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Columns

Learning to Grow: Do a little research before choosing vines

" ... Success with clematis is all about site selection," writes columnist and master gardener Jody Lay. "They like their roots to be moist and cool, but the foliage and flowers need full sun."
" ... Success with clematis is all about site selection," writes columnist and master gardener Jody Lay. "They like their roots to be moist and cool, but the foliage and flowers need full sun."

Vines are one of those plants I have always admired in other yards but struggle with them in my own. I’ll tell you a secret – even master gardeners kill plants.

When it comes to clematis, I’m up to seven kills. Yes, I’ve killed seven clematis plants – even a Sweet Autumn clematis, which is supposed to be easy to grow and carefree.

In my defense, success with clematis is all about site selection. They like their roots to be moist and cool, but the foliage and flowers need full sun. Unlike the magnificent, large-flowered varieties, Sweet Autumn boasts delicate, very fragrant, white flowers in fall.

Wisteria and trumpet vines have heavy, woody stems that get thicker each year. Pruning isn’t just suggested, it is required, unless you have very sturdy supports. You’ve probably seen old wisteria vines on pergolas. They look almost like grapevines, twisting and turning as they climb. Their beautiful purple flowers grow in clusters, like grapes. Butterflies and pollinators love them! Hummingbirds prefer trumpet vines with their orange, trumpet-shaped flowers.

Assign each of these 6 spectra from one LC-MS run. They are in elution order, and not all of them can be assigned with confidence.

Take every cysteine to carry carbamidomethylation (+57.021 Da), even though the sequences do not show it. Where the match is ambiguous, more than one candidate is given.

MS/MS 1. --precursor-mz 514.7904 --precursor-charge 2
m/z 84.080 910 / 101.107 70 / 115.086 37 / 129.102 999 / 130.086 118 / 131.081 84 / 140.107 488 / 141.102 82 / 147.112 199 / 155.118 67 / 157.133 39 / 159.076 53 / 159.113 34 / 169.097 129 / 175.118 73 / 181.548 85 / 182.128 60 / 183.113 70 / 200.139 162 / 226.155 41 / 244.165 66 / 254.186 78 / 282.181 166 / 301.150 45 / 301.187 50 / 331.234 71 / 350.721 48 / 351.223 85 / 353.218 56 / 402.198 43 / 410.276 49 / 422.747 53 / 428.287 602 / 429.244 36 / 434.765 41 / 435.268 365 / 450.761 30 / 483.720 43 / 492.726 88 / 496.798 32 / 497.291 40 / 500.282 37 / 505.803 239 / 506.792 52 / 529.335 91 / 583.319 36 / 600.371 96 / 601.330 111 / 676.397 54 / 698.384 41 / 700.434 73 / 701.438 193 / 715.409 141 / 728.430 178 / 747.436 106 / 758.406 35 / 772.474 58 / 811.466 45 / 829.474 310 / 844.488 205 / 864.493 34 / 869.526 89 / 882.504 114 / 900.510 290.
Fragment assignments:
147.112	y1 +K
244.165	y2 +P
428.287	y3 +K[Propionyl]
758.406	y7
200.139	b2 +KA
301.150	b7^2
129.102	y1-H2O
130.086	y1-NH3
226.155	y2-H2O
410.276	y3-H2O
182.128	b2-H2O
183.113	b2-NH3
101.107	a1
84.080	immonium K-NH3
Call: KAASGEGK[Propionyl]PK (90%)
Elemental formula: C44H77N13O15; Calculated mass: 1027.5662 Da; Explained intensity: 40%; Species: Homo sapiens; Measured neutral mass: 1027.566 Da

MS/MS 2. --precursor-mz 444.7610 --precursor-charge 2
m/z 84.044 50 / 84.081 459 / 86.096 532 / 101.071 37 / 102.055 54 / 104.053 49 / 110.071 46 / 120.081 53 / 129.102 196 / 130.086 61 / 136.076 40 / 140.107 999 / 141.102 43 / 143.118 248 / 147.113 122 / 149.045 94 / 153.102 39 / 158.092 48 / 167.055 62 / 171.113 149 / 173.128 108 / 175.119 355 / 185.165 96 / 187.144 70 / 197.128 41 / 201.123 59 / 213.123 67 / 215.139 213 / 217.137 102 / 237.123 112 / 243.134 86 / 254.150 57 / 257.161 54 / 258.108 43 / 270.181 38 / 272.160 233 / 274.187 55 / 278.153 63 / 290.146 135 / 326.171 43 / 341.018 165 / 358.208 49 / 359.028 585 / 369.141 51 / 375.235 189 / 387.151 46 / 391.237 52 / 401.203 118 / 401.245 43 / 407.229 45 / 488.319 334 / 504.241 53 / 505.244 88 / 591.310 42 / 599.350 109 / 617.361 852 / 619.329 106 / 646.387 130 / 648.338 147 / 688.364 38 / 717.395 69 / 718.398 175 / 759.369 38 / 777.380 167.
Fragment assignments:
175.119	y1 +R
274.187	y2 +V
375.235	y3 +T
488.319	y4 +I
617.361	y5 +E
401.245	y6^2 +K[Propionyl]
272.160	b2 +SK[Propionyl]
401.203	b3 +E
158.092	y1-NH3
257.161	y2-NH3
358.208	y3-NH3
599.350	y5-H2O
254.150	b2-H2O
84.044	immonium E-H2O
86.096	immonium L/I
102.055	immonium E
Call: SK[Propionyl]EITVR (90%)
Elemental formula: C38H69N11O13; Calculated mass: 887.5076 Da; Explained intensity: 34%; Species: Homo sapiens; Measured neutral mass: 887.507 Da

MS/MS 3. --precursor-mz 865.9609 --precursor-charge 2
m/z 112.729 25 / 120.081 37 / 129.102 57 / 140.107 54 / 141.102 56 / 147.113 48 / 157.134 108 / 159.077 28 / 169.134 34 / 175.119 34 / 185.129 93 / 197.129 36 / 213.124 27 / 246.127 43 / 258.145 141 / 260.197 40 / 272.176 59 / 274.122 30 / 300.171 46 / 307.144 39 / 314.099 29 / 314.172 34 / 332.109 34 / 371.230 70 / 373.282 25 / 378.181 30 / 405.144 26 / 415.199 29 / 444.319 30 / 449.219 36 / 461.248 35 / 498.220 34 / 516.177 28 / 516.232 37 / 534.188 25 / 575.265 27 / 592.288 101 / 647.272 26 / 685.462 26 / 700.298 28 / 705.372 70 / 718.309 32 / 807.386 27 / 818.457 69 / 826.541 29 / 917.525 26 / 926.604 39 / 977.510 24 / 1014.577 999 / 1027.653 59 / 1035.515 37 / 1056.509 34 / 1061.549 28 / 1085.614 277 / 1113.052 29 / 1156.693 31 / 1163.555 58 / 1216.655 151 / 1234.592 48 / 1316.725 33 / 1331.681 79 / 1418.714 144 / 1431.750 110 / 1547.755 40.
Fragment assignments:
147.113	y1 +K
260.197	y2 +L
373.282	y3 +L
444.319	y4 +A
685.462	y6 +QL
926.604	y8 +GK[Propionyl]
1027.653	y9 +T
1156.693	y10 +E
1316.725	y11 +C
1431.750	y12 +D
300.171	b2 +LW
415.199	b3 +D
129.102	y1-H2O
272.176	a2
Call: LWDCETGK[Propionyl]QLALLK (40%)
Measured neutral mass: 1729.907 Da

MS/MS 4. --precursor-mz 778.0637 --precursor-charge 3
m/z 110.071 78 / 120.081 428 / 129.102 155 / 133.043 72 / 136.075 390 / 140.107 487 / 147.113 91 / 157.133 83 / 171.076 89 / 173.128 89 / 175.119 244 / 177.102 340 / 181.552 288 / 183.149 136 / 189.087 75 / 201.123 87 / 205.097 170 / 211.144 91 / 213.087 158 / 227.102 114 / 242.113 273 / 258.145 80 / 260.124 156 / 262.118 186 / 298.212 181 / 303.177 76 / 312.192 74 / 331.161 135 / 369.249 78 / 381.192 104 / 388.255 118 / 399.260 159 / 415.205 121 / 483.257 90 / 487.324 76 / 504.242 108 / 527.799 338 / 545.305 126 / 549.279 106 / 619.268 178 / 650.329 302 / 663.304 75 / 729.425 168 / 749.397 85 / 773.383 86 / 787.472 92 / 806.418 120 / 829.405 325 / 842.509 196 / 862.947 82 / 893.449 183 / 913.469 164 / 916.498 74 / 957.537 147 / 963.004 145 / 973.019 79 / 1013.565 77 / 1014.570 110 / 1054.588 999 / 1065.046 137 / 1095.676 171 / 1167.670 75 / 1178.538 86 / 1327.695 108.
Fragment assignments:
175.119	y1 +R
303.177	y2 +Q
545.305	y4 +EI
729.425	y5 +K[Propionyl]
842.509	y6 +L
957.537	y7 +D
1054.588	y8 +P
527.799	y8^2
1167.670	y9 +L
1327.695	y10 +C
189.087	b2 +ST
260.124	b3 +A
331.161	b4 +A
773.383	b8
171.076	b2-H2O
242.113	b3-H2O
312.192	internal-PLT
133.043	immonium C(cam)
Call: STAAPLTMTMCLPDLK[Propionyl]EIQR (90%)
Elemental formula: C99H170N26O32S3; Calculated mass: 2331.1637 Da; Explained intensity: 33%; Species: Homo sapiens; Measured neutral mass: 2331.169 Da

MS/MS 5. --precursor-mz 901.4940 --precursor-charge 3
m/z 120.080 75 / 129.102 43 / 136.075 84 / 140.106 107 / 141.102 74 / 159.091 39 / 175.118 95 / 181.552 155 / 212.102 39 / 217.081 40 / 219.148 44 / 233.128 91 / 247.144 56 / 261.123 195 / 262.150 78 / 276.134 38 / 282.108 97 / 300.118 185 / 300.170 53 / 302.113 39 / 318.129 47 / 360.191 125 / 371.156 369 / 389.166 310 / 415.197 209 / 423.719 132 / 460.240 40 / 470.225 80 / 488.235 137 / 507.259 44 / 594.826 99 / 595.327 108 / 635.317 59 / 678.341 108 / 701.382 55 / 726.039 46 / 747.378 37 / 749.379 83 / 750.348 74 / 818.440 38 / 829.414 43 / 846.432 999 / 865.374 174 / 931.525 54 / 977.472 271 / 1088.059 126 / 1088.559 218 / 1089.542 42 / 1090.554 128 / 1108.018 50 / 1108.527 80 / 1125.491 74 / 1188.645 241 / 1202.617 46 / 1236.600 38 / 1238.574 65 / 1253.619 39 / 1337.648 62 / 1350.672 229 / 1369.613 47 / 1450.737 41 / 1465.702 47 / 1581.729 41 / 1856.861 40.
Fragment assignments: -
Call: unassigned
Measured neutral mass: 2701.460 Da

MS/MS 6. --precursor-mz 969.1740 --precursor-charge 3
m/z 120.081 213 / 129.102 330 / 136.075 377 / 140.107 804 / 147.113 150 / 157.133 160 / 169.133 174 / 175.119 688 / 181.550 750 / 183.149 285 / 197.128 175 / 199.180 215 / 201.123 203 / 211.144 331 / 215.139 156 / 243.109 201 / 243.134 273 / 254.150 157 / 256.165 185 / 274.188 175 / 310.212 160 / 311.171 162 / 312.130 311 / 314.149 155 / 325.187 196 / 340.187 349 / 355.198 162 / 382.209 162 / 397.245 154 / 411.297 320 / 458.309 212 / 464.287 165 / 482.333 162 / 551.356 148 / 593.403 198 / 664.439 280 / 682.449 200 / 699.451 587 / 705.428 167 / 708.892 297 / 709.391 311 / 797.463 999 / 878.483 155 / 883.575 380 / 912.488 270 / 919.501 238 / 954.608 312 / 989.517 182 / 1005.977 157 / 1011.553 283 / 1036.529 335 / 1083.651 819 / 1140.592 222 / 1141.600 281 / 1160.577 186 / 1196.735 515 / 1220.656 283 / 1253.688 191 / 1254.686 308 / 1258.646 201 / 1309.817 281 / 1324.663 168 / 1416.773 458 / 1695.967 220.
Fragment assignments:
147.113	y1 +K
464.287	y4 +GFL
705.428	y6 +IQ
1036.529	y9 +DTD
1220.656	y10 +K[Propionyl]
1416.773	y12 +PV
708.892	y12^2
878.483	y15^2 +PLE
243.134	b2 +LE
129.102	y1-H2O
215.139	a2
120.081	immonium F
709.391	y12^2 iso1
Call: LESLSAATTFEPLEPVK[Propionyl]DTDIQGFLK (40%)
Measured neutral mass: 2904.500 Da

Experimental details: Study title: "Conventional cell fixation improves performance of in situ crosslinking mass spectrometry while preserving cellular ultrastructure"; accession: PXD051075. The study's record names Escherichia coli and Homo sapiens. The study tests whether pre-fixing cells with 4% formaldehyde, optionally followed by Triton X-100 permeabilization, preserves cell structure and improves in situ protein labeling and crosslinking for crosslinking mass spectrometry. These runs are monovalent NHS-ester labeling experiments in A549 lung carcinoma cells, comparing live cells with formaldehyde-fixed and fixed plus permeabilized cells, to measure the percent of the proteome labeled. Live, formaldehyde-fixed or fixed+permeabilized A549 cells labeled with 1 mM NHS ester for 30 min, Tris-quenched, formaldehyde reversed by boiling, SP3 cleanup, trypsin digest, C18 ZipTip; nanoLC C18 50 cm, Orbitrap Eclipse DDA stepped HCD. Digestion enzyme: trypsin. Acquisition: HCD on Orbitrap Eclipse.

If it’s songbirds you want, there’s bittersweet, known for its alluring autumn berries. Pick plants carefully; many species require male and female plants to produce fruit. Look for the American species. It is self-pollinating and easier to keep from spreading too aggressively.

Climbing hydrangeas are often seen growing up a tree or telephone pole. With white, lace-cap flowers, they thrive in shady spots but take a few years to really get going. They take root as they go and can grow anywhere from 30 to 50 feet, similar to many varieties of ivy.

Popular ivies, like Boston ivy or Virginia creeper, attach suckers to their structures. They may invade cracks, crevices and loose mortar. Prune them heavily to keep them at bay, but keep in mind they may be destructive to homes and buildings.

I’ve been most successful with honeysuckle. You can prune it back to almost nothing in the fall to keep the growth at bay each year. It is fragrant and covers my arbor nicely without trying to take over my yard or pull down any structures. No matter what species you decide on, try to avoid the Asian varieties, as they are more invasive and difficult to control in our zone.

Do your homework and find out what vines suit your needs and work within your limits. Find more information at http://extension.illinois.edu/vines/perennials.cfm.

Jody Lay is a University of Illinois Extension master gardener for Kane County. The “Learning to Grow” column runs weekly during warmer months of the year. Call the extension office at 630-584-6166 for more information. Feedback on this column can be sent to editorial@kcchronicle.com.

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